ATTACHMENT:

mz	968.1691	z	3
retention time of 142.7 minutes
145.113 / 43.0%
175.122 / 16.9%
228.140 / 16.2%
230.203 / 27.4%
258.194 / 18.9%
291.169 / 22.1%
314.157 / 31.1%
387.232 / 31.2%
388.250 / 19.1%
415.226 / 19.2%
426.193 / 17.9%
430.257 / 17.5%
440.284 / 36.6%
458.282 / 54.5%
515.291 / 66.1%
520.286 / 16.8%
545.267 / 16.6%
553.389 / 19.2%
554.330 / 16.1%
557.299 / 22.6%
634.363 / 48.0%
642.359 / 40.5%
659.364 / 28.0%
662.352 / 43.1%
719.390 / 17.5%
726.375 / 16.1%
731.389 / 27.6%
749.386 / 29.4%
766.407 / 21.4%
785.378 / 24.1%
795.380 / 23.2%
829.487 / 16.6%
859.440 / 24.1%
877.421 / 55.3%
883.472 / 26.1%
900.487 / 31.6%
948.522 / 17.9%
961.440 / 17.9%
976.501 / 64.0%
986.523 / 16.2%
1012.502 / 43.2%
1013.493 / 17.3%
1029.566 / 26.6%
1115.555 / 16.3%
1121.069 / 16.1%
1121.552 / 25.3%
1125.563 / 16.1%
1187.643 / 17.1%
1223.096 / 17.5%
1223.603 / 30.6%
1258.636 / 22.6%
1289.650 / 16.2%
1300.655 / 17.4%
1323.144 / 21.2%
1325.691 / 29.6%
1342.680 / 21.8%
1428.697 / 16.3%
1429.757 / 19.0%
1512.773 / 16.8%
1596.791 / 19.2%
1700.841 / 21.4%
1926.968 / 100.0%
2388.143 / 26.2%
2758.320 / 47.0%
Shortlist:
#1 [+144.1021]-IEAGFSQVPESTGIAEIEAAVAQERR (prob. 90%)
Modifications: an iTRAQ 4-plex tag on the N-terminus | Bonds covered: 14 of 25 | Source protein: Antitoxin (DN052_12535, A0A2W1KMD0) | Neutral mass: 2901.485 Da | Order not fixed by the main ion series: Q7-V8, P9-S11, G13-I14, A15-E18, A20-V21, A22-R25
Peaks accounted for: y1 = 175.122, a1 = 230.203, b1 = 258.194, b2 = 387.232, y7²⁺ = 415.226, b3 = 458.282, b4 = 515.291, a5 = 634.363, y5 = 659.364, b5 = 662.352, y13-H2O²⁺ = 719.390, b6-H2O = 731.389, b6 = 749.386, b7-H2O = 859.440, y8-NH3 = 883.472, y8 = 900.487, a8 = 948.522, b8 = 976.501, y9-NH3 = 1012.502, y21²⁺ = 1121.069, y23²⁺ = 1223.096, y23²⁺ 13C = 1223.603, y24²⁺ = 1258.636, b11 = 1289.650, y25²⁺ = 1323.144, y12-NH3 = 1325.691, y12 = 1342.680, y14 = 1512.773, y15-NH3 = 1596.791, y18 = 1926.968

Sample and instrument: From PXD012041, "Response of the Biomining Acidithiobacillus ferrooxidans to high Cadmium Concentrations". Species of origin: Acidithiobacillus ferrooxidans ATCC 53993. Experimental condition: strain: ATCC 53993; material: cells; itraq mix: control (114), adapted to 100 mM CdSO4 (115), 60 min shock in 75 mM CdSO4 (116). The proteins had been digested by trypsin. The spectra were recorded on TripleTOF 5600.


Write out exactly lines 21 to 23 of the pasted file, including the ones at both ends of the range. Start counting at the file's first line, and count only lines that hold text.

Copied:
554.330 / 16.1%
557.299 / 22.6%
634.363 / 48.0%